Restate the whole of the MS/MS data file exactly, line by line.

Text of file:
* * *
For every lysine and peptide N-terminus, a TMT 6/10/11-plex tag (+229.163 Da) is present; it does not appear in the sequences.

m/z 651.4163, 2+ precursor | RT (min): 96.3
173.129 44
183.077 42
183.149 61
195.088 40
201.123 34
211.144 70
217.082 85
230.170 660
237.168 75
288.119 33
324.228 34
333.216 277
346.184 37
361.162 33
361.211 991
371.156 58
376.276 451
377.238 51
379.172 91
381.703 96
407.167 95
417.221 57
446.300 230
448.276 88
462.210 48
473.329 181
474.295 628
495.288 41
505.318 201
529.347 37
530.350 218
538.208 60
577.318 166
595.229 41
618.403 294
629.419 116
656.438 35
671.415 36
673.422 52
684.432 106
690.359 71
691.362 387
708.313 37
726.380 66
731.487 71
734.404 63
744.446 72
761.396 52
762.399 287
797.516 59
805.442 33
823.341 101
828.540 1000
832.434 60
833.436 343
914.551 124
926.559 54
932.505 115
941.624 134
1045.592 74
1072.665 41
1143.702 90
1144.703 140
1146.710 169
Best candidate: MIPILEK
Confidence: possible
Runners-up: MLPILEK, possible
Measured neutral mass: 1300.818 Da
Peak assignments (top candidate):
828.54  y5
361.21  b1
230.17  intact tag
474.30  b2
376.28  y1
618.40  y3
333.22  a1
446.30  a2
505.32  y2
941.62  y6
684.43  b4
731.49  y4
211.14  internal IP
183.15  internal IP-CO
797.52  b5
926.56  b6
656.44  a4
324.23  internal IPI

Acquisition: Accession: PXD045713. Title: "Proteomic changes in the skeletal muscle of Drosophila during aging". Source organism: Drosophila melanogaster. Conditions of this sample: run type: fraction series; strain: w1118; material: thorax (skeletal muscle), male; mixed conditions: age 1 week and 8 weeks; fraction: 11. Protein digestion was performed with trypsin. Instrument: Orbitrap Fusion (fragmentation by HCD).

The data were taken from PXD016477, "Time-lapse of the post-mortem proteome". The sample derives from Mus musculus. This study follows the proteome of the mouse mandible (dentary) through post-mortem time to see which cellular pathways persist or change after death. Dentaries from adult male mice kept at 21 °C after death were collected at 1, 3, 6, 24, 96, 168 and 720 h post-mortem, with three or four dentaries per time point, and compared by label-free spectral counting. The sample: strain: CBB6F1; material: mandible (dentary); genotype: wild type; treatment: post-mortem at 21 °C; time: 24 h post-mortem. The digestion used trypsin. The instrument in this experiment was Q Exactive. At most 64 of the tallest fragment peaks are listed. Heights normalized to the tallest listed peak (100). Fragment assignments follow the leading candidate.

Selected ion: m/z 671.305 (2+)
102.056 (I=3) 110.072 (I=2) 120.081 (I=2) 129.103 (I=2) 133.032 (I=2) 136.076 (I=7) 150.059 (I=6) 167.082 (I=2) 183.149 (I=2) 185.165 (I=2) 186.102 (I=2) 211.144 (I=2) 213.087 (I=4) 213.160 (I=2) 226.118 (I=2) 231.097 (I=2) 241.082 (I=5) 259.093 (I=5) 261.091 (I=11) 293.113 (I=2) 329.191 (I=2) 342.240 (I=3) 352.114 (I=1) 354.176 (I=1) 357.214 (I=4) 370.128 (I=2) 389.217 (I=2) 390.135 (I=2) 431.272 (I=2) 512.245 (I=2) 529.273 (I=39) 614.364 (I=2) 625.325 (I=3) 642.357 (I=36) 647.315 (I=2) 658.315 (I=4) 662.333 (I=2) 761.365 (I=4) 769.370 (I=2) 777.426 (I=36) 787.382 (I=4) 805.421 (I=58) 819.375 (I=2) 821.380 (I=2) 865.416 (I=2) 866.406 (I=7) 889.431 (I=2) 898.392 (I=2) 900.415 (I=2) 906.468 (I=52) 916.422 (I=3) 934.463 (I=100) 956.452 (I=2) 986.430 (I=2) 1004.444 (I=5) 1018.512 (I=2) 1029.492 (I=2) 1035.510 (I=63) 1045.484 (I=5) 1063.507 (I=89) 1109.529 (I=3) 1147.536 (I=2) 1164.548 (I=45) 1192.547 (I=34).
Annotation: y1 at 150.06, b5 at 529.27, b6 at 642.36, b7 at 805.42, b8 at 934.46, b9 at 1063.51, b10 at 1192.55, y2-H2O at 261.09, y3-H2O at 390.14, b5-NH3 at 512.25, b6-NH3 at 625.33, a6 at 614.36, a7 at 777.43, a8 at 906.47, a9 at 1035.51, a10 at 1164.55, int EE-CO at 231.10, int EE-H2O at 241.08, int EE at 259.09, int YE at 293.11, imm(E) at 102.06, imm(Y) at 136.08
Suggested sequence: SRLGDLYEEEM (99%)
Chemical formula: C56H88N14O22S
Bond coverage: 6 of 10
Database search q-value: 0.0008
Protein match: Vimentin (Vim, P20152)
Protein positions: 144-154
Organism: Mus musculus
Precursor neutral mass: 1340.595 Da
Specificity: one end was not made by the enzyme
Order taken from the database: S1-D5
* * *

For every lysine and peptide N-terminus, a TMT 6/10/11-plex tag (+229.163 Da) is present; it does not appear in the sequences.

m/z 651.4163, 2+ precursor | RT (min): 96.3
173.129 44
183.077 42
183.149 61
195.088 40
201.123 34
211.144 70
217.082 85
230.170 660
237.168 75
288.119 33
324.228 34
333.216 277
346.184 37
361.162 33
361.211 991
371.156 58
376.276 451
377.238 51
379.172 91
381.703 96
407.167 95
417.221 57
446.300 230
448.276 88
462.210 48
473.329 181
474.295 628
495.288 41
505.318 201
529.347 37
530.350 218
538.208 60
577.318 166
595.229 41
618.403 294
629.419 116
656.438 35
671.415 36
673.422 52
684.432 106
690.359 71
691.362 387
708.313 37
726.380 66
731.487 71
734.404 63
744.446 72
761.396 52
762.399 287
797.516 59
805.442 33
823.341 101
828.540 1000
832.434 60
833.436 343
914.551 124
926.559 54
932.505 115
941.624 134
1045.592 74
1072.665 41
1143.702 90
1144.703 140
1146.710 169
Best candidate: MIPILEK
Confidence: possible
Runners-up: MLPILEK, possible
Measured neutral mass: 1300.818 Da
Peak assignments (top candidate):
828.54  y5
361.21  b1
230.17  intact tag
474.30  b2
376.28  y1
618.40  y3
333.22  a1
446.30  a2
505.32  y2
941.62  y6
684.43  b4
731.49  y4
211.14  internal IP
183.15  internal IP-CO
797.52  b5
926.56  b6
656.44  a4
324.23  internal IPI

Acquisition: Accession: PXD045713. Title: "Proteomic changes in the skeletal muscle of Drosophila during aging". Source organism: Drosophila melanogaster. Conditions of this sample: run type: fraction series; strain: w1118; material: thorax (skeletal muscle), male; mixed conditions: age 1 week and 8 weeks; fraction: 11. Protein digestion was performed with trypsin. Instrument: Orbitrap Fusion (fragmentation by HCD).

The data were taken from PXD016477, "Time-lapse of the post-mortem proteome". The sample derives from Mus musculus. This study follows the proteome of the mouse mandible (dentary) through post-mortem time to see which cellular pathways persist or change after death. Dentaries from adult male mice kept at 21 °C after death were collected at 1, 3, 6, 24, 96, 168 and 720 h post-mortem, with three or four dentaries per time point, and compared by label-free spectral counting. The sample: strain: CBB6F1; material: mandible (dentary); genotype: wild type; treatment: post-mortem at 21 °C; time: 24 h post-mortem. The digestion used trypsin. The instrument in this experiment was Q Exactive. At most 64 of the tallest fragment peaks are listed. Heights normalized to the tallest listed peak (100). Fragment assignments follow the leading candidate.

Selected ion: m/z 671.305 (2+)
102.056 (I=3) 110.072 (I=2) 120.081 (I=2) 129.103 (I=2) 133.032 (I=2) 136.076 (I=7) 150.059 (I=6) 167.082 (I=2) 183.149 (I=2) 185.165 (I=2) 186.102 (I=2) 211.144 (I=2) 213.087 (I=4) 213.160 (I=2) 226.118 (I=2) 231.097 (I=2) 241.082 (I=5) 259.093 (I=5) 261.091 (I=11) 293.113 (I=2) 329.191 (I=2) 342.240 (I=3) 352.114 (I=1) 354.176 (I=1) 357.214 (I=4) 370.128 (I=2) 389.217 (I=2) 390.135 (I=2) 431.272 (I=2) 512.245 (I=2) 529.273 (I=39) 614.364 (I=2) 625.325 (I=3) 642.357 (I=36) 647.315 (I=2) 658.315 (I=4) 662.333 (I=2) 761.365 (I=4) 769.370 (I=2) 777.426 (I=36) 787.382 (I=4) 805.421 (I=58) 819.375 (I=2) 821.380 (I=2) 865.416 (I=2) 866.406 (I=7) 889.431 (I=2) 898.392 (I=2) 900.415 (I=2) 906.468 (I=52) 916.422 (I=3) 934.463 (I=100) 956.452 (I=2) 986.430 (I=2) 1004.444 (I=5) 1018.512 (I=2) 1029.492 (I=2) 1035.510 (I=63) 1045.484 (I=5) 1063.507 (I=89) 1109.529 (I=3) 1147.536 (I=2) 1164.548 (I=45) 1192.547 (I=34).
Annotation: y1 at 150.06, b5 at 529.27, b6 at 642.36, b7 at 805.42, b8 at 934.46, b9 at 1063.51, b10 at 1192.55, y2-H2O at 261.09, y3-H2O at 390.14, b5-NH3 at 512.25, b6-NH3 at 625.33, a6 at 614.36, a7 at 777.43, a8 at 906.47, a9 at 1035.51, a10 at 1164.55, int EE-CO at 231.10, int EE-H2O at 241.08, int EE at 259.09, int YE at 293.11, imm(E) at 102.06, imm(Y) at 136.08
Suggested sequence: SRLGDLYEEEM (99%)
Chemical formula: C56H88N14O22S
Bond coverage: 6 of 10
Database search q-value: 0.0008
Protein match: Vimentin (Vim, P20152)
Protein positions: 144-154
Organism: Mus musculus
Precursor neutral mass: 1340.595 Da
Specificity: one end was not made by the enzyme
Order taken from the database: S1-D5